Contributed by Dale Walters, CPA, PFS, CFP Lawful permanent residents (green card holders) are required to report and pay tax on their worldwide income, regardless of where they reside. To remove yourself from the U.S. tax system, you must give up your permanent resident status and become a nonresident alien.
An expatriation tax applies to “long-term residents” who have ended their residency. A long-term resident is defined as someone that has been a green card holder for at least 8 of the last 15 years prior to expatriation. If you have held a visa (TN, H1B, E2, etc.) for more than 8 years, this rule does not apply to you.
As a long-term resident, you will terminate your residency on the earliest of the following dates:
- The date you voluntarily abandoned your lawful permanent resident status by filing the Department of Homeland Security Form I-407 with a U.S. consular or immigration officer, and Homeland Security has determined that you have in fact, abandoned your lawful permanent resident status.
- The date you became subject to a final administrative order for your removal from the U.S. under the Immigration and Nationality Act, and you have actually left the U.S. as a result of that order.
- If you were a dual resident of the U.S. and a country with which the U.S. has an income tax treaty (such as Canada), the date you commenced to be treated as a resident of that country and you determined that, for purposes of the treaty, you are a resident of the treaty country and gave notice to the Secretary of such treatment.
Although a person that expatriates will be treated as a nonresident alien, they may be classified as a “covered expatriate”, which would subject the person to an exit tax, similar to the tax Canada imposes on its residents when they leave Canada and become a resident of another country. The exit tax imposes an immediate tax, as well as potential future taxes on the expatriate. A covered expatriate is either a U.S. citizen or long-term resident that abandons or loses his or her status as a U.S. citizen or permanent resident, and as of the day before expatriation has:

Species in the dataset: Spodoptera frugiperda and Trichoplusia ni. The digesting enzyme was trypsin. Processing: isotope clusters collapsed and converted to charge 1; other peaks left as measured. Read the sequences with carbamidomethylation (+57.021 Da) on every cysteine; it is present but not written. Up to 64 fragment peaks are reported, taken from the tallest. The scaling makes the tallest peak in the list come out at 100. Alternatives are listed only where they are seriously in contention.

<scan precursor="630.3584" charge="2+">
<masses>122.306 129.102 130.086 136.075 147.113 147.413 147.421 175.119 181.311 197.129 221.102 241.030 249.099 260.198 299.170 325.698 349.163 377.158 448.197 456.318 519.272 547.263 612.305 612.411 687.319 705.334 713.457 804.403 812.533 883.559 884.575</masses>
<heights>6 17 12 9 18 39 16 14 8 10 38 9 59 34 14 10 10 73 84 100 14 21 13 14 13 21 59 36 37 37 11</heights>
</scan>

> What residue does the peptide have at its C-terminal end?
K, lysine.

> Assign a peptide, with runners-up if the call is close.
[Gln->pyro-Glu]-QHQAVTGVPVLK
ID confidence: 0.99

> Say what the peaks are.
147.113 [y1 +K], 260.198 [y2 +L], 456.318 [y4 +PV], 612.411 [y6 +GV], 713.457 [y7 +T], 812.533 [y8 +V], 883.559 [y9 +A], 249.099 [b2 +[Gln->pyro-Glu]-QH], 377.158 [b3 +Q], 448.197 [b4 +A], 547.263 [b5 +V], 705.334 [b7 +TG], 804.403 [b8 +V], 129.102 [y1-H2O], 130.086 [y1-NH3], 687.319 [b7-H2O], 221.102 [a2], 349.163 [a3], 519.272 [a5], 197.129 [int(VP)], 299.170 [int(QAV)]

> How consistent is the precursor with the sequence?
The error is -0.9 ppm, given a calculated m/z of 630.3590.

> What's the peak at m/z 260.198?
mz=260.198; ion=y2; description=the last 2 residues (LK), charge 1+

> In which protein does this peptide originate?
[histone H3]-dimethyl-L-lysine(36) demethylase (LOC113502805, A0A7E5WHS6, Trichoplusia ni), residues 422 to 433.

- Average net income tax for the last five years is more than $155,000 (2013), or
- Net worth on the date of expatriation is $2,000,000 or more, or
- You fail to certify, under penalty of perjury, that you have complied with all U.S. federal tax obligations for the five years preceding the date of your expatriation or termination of residency. Certification is done using Form 8854 (more on this form later). This form is completed when filing Form 1040 (or 1040NR) for the year of expatriation.
The income tax amount of $155,000 is increased for cost-of-living adjustment each year. There is no adjustment for the net worth amount of $2,000,000.
If you expatriate and you are considered a covered expatriate you will be subject to a “mark-to-market tax”, also known as a deemed disposition of your worldwide assets, will be required to recognize gain on those assets as if they were sold at their fair market value, as of the day prior to your expatriation.
Note: If you are a long-term resident, you have the option to using the fair market value of you assets on the day your U.S. residency began. For the assets you owned when you moved to the U.S., this will, in most cases, be a higher number and therefore produce a lower gain than using the original purchase price.
Note: If, as a green card holder, you do not expatriate and give up your green card, you will be subject to U.S. taxation on your worldwide income as long as you retain your green card.
IRS Publication 4588 – Basic Tax Guide for Green Card Holders Understanding Your Tax U.S. Tax Obligations http://www.irs.gov/pub/irs-pdf/p4588.pdf